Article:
The Lesson Of The Leaves
A Roman Legend
In a cave by the seashore lived an old, old woman. This very old woman was also very wise.
She remembered everything that had ever happened and she knew almost everything that was going to happen in her country.
She lived in Italy and was called the Sibyl.
One day a man named Aeneas came to her cave to question her. She was very kind to him. She even took him far down into the center of the earth, Pluto's kingdom, to see those whom Pluto had carried away.
When they came back, Aeneas said he would build a temple to her and have gifts brought to her. She had so much power and was so wise he felt sure she must be more than mortal. But she would not let Aeneas build the temple. Instead she told him her story. It was this:
"Apollo saw me when I was young, and told me to ask him for any gift I would have. We were standing on the seashore. I stooped down and filled my hand with the white sand at our feet.
"'Give me as many birthdays as there are grains of sand in my hand, O Apollo!' I said.
"'It is granted,' said Apollo. But, in my foolishness, I forgot to ask for everlasting youth.
"When one hundred grains of sand had slipped away from the glass in which I placed them all, I was old. My youth was gone.
"Seven hundred grains have slipped through now. I have counted the rest. I shall yet see three hundred springs and three hundred harvests; then the Sibyl will be no more. My body has shriveled. Soon I shall be only a warning voice to the children of men, but I shall live till the grains are gone from that glade. While my voice lasts men will respect my sayings. As long as I live, I will strive to help the human race."
Aeneas went with her into the cave. The leaves were thick on the floor. The Sibyl picked them up and wrote with an eagle's quill on each.
She let him read as many as he wished. He found some of them were warnings to his friends. Some were for people he had never seen. The Sibyl placed them in rows on the ledges of rock inside the cavern.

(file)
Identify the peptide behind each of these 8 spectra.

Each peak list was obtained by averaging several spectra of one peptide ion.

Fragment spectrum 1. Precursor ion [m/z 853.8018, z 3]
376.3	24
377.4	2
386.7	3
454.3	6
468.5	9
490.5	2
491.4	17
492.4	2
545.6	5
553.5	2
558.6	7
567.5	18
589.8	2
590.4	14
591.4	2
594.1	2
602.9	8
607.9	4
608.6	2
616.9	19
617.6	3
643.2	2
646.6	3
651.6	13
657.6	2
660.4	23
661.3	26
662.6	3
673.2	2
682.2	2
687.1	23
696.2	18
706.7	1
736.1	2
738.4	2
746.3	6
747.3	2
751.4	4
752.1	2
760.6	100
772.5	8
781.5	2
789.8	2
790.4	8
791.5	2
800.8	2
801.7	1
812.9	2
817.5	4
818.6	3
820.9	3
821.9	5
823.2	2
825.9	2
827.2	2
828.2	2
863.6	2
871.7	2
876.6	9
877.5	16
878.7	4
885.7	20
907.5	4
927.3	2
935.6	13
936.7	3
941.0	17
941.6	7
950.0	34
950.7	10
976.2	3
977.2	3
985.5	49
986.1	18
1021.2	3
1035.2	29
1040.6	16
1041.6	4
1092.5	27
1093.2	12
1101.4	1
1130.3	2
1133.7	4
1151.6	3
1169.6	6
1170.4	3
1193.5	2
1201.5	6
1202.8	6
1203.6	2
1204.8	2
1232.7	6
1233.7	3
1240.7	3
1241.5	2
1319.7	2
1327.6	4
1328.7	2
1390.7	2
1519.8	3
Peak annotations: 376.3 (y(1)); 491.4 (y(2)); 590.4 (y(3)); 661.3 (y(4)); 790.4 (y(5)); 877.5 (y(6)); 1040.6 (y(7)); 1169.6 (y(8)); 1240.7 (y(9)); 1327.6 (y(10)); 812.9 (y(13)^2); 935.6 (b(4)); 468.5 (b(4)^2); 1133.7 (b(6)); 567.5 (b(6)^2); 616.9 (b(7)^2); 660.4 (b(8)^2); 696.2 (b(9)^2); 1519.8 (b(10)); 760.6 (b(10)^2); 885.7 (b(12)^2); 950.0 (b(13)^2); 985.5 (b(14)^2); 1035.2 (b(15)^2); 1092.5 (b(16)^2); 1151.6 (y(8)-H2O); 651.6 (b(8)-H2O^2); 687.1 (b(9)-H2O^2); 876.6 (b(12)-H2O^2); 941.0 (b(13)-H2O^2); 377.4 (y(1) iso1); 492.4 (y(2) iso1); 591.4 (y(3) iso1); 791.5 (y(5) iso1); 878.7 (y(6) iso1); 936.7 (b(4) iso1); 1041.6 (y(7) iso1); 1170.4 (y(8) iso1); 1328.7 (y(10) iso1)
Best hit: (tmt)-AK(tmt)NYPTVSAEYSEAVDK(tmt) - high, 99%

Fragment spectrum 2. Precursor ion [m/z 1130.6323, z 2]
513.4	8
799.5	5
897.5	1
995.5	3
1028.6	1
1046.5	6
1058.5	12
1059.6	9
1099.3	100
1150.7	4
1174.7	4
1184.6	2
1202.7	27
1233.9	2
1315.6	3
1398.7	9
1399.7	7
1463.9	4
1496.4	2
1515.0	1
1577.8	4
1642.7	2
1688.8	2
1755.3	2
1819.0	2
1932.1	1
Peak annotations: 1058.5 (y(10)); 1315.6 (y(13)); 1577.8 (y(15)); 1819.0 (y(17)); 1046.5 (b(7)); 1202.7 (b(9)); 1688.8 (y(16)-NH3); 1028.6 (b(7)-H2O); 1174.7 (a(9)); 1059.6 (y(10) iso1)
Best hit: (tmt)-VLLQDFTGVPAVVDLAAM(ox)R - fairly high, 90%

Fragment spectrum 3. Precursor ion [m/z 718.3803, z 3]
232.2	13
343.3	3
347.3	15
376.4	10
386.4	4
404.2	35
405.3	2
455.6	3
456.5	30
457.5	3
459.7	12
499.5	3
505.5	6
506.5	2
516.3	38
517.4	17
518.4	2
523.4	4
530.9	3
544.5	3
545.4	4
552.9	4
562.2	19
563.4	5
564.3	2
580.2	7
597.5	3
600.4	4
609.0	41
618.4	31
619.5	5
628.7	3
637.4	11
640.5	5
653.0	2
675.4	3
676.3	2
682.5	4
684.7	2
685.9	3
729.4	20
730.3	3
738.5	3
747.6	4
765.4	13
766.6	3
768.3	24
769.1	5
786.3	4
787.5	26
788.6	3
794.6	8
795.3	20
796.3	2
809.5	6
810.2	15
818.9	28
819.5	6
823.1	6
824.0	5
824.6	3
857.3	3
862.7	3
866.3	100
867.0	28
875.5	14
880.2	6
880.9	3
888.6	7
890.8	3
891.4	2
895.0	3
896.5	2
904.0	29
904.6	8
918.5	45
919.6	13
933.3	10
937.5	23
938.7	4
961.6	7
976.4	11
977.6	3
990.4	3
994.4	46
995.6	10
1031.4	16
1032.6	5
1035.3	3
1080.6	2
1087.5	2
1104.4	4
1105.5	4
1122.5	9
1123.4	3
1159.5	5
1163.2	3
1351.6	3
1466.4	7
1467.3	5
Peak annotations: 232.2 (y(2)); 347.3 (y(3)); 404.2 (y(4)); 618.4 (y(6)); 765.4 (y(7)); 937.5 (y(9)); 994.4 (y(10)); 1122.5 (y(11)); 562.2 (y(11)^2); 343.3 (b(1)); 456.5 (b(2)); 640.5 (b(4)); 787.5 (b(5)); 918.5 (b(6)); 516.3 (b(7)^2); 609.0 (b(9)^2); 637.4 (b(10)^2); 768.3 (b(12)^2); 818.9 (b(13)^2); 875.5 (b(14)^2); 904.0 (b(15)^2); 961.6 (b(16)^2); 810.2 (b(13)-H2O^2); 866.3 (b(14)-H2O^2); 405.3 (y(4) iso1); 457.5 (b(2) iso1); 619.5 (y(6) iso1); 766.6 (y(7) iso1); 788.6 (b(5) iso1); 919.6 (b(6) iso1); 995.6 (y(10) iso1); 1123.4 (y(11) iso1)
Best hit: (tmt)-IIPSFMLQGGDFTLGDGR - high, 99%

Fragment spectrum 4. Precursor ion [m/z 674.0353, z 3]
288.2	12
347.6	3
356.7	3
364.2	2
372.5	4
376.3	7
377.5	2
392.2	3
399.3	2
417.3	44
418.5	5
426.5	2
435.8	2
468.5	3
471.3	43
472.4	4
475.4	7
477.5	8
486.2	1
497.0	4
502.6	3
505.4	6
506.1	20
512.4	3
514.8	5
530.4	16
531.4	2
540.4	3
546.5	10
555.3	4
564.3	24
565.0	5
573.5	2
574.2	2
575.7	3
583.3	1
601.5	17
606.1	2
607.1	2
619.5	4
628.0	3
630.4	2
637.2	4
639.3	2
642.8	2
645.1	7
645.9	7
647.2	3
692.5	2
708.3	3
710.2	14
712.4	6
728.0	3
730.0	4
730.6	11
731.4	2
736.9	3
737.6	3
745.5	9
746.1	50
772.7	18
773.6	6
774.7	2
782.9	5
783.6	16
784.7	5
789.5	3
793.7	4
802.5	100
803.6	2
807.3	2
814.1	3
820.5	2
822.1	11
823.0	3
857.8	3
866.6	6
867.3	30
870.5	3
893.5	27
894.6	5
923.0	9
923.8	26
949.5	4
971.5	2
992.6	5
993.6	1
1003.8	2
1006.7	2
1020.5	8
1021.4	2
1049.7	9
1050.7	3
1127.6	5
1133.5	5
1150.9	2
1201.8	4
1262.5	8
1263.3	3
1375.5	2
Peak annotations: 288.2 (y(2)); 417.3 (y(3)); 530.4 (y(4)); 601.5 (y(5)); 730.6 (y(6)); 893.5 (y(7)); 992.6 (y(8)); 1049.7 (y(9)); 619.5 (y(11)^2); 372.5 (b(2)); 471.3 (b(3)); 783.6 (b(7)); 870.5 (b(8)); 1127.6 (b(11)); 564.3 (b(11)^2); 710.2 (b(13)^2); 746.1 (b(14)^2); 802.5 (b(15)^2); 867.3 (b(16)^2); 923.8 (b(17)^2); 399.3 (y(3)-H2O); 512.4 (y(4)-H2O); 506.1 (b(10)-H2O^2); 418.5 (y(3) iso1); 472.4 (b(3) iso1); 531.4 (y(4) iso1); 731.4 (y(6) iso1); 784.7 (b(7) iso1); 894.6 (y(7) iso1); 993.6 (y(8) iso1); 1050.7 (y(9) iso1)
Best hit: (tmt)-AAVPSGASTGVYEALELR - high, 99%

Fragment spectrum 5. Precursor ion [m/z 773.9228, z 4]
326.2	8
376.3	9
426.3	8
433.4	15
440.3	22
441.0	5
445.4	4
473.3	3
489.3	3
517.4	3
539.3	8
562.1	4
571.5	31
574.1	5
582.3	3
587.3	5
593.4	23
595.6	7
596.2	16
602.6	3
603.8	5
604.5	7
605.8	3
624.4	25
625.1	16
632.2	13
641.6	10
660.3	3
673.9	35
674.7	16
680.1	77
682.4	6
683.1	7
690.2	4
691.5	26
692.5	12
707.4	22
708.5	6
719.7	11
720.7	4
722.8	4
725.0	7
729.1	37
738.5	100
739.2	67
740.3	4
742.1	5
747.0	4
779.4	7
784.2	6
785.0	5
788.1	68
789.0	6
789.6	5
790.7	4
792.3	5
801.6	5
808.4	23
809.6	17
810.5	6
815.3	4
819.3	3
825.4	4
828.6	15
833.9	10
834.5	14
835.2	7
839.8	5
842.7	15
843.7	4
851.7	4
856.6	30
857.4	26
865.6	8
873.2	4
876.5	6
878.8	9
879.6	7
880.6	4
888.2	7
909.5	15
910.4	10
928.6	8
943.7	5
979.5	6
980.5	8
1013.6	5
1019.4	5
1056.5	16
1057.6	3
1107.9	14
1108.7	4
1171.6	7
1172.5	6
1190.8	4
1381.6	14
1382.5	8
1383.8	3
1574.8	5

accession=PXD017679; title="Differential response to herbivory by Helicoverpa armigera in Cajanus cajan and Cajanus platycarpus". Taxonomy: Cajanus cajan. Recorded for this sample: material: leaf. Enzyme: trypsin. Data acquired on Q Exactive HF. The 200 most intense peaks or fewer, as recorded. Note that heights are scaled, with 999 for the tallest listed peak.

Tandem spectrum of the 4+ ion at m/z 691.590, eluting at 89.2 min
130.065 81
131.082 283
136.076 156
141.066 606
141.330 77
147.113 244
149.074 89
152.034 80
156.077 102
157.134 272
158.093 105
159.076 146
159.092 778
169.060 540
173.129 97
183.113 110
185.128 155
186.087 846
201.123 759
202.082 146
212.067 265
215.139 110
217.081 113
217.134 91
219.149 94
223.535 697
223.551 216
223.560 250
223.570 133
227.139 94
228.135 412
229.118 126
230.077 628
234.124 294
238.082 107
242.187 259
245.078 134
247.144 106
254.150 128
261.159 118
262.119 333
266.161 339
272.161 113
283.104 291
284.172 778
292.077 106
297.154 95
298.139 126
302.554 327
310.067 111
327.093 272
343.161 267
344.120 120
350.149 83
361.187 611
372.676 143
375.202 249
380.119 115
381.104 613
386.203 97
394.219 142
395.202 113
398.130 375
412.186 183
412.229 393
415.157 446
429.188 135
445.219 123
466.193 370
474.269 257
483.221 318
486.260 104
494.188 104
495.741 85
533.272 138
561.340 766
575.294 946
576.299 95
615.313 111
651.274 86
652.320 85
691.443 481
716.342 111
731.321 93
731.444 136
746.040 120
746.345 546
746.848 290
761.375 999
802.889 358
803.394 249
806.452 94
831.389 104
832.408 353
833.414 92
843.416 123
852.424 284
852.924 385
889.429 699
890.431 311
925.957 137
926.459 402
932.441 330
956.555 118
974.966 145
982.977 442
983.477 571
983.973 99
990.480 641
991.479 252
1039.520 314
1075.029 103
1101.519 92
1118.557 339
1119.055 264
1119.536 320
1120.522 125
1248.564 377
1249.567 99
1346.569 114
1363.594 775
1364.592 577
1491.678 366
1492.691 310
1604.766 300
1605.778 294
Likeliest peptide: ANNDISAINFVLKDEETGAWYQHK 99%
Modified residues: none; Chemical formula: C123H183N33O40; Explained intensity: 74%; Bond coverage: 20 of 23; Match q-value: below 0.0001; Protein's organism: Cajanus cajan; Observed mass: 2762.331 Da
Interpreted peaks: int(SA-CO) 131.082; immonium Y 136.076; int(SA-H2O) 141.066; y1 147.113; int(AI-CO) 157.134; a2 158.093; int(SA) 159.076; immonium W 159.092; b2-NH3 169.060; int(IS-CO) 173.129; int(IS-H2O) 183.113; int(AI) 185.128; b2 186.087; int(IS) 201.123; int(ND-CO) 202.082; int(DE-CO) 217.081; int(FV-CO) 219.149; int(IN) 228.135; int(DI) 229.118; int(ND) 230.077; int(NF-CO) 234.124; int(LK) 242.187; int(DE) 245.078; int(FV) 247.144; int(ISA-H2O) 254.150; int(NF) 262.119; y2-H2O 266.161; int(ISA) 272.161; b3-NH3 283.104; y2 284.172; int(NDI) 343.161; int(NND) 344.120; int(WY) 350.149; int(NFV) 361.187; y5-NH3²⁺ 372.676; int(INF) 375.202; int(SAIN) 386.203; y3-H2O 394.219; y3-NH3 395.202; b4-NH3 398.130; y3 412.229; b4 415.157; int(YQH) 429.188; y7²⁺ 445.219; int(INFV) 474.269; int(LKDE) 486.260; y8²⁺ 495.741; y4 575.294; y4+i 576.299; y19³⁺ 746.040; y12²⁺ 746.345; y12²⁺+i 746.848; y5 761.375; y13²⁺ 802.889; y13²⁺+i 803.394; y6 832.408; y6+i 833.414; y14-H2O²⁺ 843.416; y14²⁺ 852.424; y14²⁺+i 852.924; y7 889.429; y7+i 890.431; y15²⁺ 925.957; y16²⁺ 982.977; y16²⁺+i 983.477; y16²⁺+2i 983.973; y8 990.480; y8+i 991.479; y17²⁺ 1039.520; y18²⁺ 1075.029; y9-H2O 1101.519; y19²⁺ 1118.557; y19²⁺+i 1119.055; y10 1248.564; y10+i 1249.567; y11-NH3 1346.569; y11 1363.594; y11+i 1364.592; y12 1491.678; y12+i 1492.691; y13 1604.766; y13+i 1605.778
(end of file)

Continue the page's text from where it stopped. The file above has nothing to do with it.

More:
A fierce wind blew into the cave and carried the written leaves away.
"Save them, O Sibyl!" cried Aeneas.
"My work is to write, Aeneas. I am no man's slave. If he wishes his leaf, he must come for it before the wind takes it away. There are thousands of leaves not written upon yet. But no man may have a second leaf. He must be here on time."
"One leaf, one life!" said Aeneas. "I see your meaning, O Sibyl, and go about my work. My ship shall sail to-day. Each day shall bring me nearer my journey's end, and when I reach my home the leaves on my forest trees shall teach me your lesson over again. I will rise early each day and be the first in all things. Even the winds shall not be quicker than I am in the work it is my duty to do. Farewell."
Here is another story which is told of the Sibyl. It shows that she could write on something beside leaves.
She appeared one day at the king's palace gate with a heavy burden on her back. The keeper let her in.
With a guard on either side the Sibyl was shown into the presence of the king.
The burden proved to be nine large books closely written. She offered them for sale at an enormous price. The king refused to pay it. The Sibyl only smiled and threw three of the books into the open fire. The king had wished to own those three, for he knew that future events were written in them.
"I have now six books and the price is the same as for the nine. Does the king want them?" The king hesitated. While he was thinking what to do, the little old woman threw three more into the fire.
"I have now three books and the price is the same as for the nine. Does the king want them?" And the king said, "Yes," without a minute's waiting, and took the books.
The little old woman vanished. Her thousand years were nearly gone, but her voice was still heard when people visited her cave.
The king searched the three books and found that all things concerning his city, Rome, were foretold in them for hundreds of years. Perhaps many wars and troubles would have been saved if he had bought all the books instead of only three.
It is usually best to decide a matter quickly when one knows that nothing can be gained by waiting.
Sources And Further Reading
Project Gutenberg Classic Myths Retold by Mary Catherine Judd with drawings entirely from classic sources